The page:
Dome - Honoring a man for ‘doing his job’
Honoring a man for ‘doing his job’
Date: June 15, 2012
Few people in academia take more delight than to have recognition for their achievements embodied in an endowed professorship. But for Ron Peterson, such an acknowledgement was, well, just downright contrary to his well-known desire to avoid the limelight. “He did not want to be recognized for, as he put it, ‘just doing my job’,” says rheumatologist David Hellmann, vice dean and director of the Department of Medicine at Johns Hopkins Bayview Medical Center.
And so it took a year of gentle but determined persuasion to convince Peterson, president of The Johns Hopkins Hospital and Health System, to accept one of the highest accolades in academic medicine: a professorship named in his honor.
In a recent ceremony, the Ronald R. Peterson Professorship in the Department of Medicine was dedicated officially, with Paul Scheel Jr., director of the Division of Nephrology, named its inaugural recipient.
The professorship recognizes Peterson’s extraordinary, transformative leadership as president of both Bayview (from 1984 to 1999) and The Johns Hopkins Hospital (from 1996 to the present), and as executive vice president of Johns Hopkins Medicine (from 1997 to the present), and also his skill at expanding and enriching the partnership between the hospitals’ administrators and physicians.
Hellmann was the chief persuader. “I think what carried the day with Ron is the argument that the partnership of the school of medicine and Hopkins Hospital is a crucial part of our DNA, and that principle was so important that it was worth highlighting and having an enduring symbol to represent it,” Hellmann says. “I told Ron that you do have to take a hit for the team. Although you don’t like the limelight, I think the principle of partnership is so important here that you have to do this.”
In accepting the naming of the professorship in his honor, Peterson said he was proud that it would be recognized as a celebration of “the power of partnership within the unique academic medical center enterprise that is Johns Hopkins Medicine—partnership between hospital and medical school, partnership between business and the academy, partnership between lay administration and physician leadership.”
A 1970 graduate of the Krieger School of Arts and Sciences who also has a master’s degree in hospital administration from George Washington University, Peterson began his Hopkins Medicine career in 1973 as an administrative resident at Hopkins Hospital. There he caught the eye of then-Hospital President Robert Heyssel, who appointed him successively as administrator for the Phipps Psychiatric Clinic, the Hopkins Cost Improvement Program and the Children’s Medical and Surgical Center. Peterson excelled at each post.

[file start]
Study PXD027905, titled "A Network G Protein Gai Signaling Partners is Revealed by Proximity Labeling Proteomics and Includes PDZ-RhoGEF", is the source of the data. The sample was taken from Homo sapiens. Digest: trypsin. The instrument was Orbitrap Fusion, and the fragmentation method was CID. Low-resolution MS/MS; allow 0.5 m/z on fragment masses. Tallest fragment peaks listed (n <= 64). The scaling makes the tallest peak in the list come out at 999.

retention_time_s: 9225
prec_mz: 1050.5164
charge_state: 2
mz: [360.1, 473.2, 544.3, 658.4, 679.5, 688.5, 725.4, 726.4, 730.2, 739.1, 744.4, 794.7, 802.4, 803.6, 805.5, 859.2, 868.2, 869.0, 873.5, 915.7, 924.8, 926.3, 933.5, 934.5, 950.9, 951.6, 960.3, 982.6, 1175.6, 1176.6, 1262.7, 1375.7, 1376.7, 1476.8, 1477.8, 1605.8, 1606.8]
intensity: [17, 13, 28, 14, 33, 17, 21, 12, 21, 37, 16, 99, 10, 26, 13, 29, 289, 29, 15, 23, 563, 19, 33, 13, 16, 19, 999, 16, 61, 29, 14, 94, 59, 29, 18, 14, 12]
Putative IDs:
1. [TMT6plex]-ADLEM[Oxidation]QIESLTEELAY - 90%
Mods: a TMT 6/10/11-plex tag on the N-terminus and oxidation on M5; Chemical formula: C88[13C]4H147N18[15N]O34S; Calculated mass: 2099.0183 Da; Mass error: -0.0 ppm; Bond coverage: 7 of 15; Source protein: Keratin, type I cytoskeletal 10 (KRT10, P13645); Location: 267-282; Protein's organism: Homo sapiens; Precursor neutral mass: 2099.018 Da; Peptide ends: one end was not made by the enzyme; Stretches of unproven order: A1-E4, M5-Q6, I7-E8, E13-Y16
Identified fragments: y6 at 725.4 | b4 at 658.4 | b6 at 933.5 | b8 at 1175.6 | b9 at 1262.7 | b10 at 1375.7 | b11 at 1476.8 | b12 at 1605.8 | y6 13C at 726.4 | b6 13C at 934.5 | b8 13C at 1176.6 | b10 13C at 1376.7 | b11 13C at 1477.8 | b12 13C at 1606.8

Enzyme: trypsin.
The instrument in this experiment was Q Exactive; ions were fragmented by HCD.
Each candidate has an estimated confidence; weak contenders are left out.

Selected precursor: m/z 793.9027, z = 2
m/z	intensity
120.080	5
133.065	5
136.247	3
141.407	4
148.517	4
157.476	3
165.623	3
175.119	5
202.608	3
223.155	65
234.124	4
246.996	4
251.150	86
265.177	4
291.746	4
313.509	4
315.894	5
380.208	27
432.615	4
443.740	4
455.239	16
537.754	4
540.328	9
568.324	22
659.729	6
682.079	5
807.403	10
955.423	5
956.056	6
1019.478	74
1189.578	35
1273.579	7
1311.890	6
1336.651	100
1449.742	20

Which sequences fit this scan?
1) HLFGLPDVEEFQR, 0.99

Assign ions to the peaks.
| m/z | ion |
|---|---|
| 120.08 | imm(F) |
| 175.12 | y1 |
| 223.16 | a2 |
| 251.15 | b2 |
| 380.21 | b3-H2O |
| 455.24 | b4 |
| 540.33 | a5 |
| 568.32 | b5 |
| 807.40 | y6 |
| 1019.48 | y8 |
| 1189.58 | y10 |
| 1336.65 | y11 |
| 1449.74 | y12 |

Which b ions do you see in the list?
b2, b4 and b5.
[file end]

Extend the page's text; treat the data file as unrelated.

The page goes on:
In 1982, Heyssel dispatched Peterson to Baltimore City Hospitals as its manager under a contract with the city. It was a trial run to see if Hopkins could reduce that venerable municipal facility’s chronic deficits and potentially take it over. By 1984, Peterson and his team had done so well that Hopkins acquired the hospital, renaming it the Francis Scott Key Medical Center. In 1994, it was rechristened Johns Hopkins Bayview Medical Center.
From the beginning of his arrival on the Eastern Avenue campus, Peterson’s eagerness to establish a close working relationship with the Hopkins-affiliated faculty there was a key to its rejuvenation, growth and success, says Chester Schmidt, then director of psychiatry at the hospital.
“I was impressed by his willingness to have that partnership immediately,” says Schmidt, now chief medical officer for Johns Hopkins HealthCare, “and of course that persisted for all of the time that we worked together at what now is Bayview. “Ron demonstrated then and he demonstrates now his appreciation and his respect for physicians. Not all administrators do that.”
If a department showed its ability to grow, Peterson would make sure it had the resources to do so. “Anytime any one of us in the clinical department had a decent idea for program development, and we presented a good idea with a sound business basis, he would support it,” Schmidt says. “And it wouldn’t take him six months.”
Peterson would do that even when the proposed program initially would cost more money than it would bring in—provided it was, as John Burton, former director of the Division Geriatric Medicine and Gerontology at Johns Hopkins Bayview, puts it, “the right thing to do.”
Burton observes that Hopkins Bayview now is the only hospital in the country with a major geriatrics program that is not affiliated with the Veteran’s Administration. It has grown exponentially without such federal funding—an achievement, Burton says, that is “totally a tribute to Ron Peterson.”
“Most geriatric programs are good and big because of the very large VA connection. We’re the exception, and the reason is because Ron Peterson was willing to listen to what we were doing, recognized that it had importance, and said, ‘you can’t do this alone—we’re in this together.’”
Among Burton’s proposals for geriatric expansion that Peterson championed were the department’s home-care program, which has served some 10,000 patients since its inception, and the development of a pioneering hip-fracture service that involves collaboration among emergency medicine, orthopedic surgery, geriatrics, nursing, and physical medicine and rehabilitation therapy.